(ATF) Hong Kong: Asian markets rose on investor confidence that vaccine rollouts worldwide will expedite the reopening of the global economy.
Chinese stocks outperformed after the latest State Council meeting extended a loan concession scheme for small- and micro-businesses that was introduced a year ago when the coronavirus was at its height in China.
Japan’s Nikkei 225 index jumped 1.56%, Australia’s S&P ASX 200 added 0.49%, Hong Kong’s Hang Seng index advanced 1.57% and China’s CSI300 jumped 2.27%, outperforming the region amid dovish credit signals. Regionally, the MSCI Asia Pacific index rose 1.08%.
“The Chinese government’s decision to extend the moratorium on inclusive loans and related funding support to the end of 2021 is credit positive for Chinese banks,” said Yan Li, AVP-Analyst, Financial Institutions Group at Moody's Investors Service. “The extension will mitigate potential loan delinquencies from sectors highly impacted by the pandemic, and lower banks’ funding costs by extending interest subsidies on 40% of inclusive loan principals."
Analysts said these messages suggest Beijing is still cautious about the growth recovery, recognises the increasing divergences in growth among provinces and worsening interregional inequality, and plans to deliver stable and balanced credit growth that favours SMEs and relatively poor regions.
Regionally there was optimism playing out on the back of the vaccine rollout.
“Vaccination rates are picking up pace in some economies,” said HSBC economists in a note. “Eligibility requirements are also being expanded further – China and India have raised their vaccination rates the most in Asia over the past week.”
Analysts expect that after the easing of restrictions, and following the eventual lifting of partial lockdowns, there would be a sharp rebound in sentiment and consumer activity as vaccines are rolled out and the pandemic is under control.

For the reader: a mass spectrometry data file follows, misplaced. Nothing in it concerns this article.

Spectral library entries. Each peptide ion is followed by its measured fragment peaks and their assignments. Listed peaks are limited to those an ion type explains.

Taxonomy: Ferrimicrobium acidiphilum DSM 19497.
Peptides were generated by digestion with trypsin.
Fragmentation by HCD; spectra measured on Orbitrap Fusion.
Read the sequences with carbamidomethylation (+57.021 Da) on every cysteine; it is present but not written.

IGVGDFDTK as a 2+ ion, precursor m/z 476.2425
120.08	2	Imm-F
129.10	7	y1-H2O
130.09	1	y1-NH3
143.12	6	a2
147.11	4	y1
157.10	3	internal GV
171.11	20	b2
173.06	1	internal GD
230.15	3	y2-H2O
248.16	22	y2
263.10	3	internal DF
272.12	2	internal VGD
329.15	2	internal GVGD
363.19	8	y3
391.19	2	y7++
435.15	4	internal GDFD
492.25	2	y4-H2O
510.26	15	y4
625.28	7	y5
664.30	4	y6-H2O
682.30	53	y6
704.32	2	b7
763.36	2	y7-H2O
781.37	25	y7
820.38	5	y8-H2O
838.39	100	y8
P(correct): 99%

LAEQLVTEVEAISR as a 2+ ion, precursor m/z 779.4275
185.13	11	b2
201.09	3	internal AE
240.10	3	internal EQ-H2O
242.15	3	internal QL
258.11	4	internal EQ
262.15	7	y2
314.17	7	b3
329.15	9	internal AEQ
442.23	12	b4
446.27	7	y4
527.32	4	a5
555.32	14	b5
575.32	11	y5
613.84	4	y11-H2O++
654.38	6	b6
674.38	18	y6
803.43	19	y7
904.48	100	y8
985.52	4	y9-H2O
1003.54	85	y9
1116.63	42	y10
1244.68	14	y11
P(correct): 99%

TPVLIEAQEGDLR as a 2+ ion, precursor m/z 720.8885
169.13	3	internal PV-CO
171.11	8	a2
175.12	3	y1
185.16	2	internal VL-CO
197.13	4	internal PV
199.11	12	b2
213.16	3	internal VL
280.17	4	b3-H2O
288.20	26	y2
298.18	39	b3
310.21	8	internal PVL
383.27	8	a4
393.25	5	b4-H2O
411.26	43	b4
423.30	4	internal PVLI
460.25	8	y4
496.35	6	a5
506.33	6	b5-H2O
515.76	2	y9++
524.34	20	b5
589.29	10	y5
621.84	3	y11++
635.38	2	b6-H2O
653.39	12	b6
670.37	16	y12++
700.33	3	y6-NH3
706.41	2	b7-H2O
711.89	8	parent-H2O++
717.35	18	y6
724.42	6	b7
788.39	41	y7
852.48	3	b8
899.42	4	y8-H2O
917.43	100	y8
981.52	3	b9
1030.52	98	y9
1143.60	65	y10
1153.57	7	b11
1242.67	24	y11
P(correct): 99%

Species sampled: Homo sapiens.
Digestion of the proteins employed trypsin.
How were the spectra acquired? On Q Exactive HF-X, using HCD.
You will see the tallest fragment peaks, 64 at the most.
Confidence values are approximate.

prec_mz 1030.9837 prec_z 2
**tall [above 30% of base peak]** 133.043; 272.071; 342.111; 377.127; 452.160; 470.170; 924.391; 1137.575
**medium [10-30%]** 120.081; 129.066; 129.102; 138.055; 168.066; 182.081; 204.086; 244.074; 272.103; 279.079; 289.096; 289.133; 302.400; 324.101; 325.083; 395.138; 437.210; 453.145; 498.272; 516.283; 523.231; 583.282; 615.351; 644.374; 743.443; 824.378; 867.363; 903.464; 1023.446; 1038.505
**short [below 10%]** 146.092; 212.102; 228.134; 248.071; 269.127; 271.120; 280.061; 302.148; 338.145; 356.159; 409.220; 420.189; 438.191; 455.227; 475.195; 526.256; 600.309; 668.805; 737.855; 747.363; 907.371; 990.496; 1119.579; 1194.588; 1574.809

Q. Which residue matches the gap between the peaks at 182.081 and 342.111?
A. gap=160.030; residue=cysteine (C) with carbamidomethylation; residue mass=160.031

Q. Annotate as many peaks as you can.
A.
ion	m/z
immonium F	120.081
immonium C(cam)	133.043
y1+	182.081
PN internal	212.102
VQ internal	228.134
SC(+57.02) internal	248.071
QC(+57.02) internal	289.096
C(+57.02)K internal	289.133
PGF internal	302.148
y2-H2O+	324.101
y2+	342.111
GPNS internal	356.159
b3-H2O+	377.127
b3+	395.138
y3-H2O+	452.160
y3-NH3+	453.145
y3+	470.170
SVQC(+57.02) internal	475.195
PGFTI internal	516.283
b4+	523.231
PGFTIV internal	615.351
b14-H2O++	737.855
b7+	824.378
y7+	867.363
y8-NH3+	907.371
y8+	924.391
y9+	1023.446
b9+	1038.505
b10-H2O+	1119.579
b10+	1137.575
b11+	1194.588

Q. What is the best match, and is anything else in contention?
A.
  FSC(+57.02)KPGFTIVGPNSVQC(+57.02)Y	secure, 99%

Safe havens were shunned after the boost to risk appetite with a selloff in US Treasuries pushing 10-year yields 4 bps higher to 1.67%. Gold lost some of its shine, easing 0.4% to $1,727 per ounce.
Oil rose in anticipation of demand and as hopes rose that the protracted delay in removing the blockage in the Suez Canal would end soon, and that alternative shipping routes would be used.
“As long as the blockage is resolved soon, there will not be any lasting effects on the world economy,” said Gabriella Dickens, Global Economist at Capital Economics. “After all, ships can divert around Africa in the meantime, and the stoppage will presumably be made up for by heavier traffic once the block is removed.”
West Texas Intermediate crude gained 2.6% to $60.07 a barrel and Brent crude increased 2.4% to $63.43 a barrel.
Also on Asia Times Financial
- China bans micro-lenders from 'fleecing' college students
- Canada puts up barriers to Chinese mineral company acquisitions
- Grounded Suez Canal ship puts automotive industry at risk
- Sinopec fights back against illegal and tax-free oil products
- Chinese investors now looking at rare earths as replacement for Bitcoin
- Japan’s Nikkei 225 index jumped 1.56%
- Australia’s S&P ASX 200 added 0.49%
- Hong Kong’s Hang Seng index advanced 1.57%
- China’s CSI300 jumped 2.27%
- The MSCI Asia Pacific index rose 1.08%.
Stock of the Day
Sports gear makers Anta Sports and Li Ning shares surged as much as 7% and 9% after Chinese consumers boycotted goods made by H&M, Adidas and Nike, as retaliation for not buying cotton produced in Xinjiang.